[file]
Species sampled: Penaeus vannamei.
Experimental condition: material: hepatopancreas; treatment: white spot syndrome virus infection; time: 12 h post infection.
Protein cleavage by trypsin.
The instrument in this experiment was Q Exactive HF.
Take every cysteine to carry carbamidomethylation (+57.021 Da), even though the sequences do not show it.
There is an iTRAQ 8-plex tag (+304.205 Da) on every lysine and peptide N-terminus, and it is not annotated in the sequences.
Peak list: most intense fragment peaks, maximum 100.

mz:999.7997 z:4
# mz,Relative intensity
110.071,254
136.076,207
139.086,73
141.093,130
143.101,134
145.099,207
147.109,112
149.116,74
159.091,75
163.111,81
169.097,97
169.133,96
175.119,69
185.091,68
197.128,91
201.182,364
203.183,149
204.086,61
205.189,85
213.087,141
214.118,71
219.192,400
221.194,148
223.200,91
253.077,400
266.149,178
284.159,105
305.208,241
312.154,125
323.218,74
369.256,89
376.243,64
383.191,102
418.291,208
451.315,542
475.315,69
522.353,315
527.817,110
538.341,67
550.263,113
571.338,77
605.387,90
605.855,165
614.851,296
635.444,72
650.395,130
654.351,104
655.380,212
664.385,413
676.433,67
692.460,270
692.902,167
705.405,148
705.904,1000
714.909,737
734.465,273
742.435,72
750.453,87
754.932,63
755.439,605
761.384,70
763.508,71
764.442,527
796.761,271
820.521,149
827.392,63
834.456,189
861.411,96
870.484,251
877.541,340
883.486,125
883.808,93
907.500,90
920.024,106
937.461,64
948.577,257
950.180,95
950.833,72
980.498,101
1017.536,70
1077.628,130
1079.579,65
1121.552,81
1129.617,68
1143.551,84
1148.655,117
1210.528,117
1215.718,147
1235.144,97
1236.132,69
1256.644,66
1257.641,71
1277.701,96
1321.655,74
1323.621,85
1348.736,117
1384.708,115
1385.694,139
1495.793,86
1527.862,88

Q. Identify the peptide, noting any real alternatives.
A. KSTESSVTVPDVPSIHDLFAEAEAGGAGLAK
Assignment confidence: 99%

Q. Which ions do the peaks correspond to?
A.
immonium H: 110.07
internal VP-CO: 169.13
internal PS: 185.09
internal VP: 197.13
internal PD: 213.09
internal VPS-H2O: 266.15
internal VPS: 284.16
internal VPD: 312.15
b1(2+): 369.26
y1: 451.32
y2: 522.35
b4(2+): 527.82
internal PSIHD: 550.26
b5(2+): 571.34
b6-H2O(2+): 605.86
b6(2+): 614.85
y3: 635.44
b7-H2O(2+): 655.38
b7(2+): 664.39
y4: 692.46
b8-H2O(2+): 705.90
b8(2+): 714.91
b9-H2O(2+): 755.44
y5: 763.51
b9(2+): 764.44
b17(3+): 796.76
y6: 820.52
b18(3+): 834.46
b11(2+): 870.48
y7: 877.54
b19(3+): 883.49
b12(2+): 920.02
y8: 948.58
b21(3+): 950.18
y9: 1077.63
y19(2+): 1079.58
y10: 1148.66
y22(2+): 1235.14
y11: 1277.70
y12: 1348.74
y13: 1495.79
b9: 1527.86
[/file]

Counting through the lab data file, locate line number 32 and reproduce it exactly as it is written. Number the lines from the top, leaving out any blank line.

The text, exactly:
221.194,148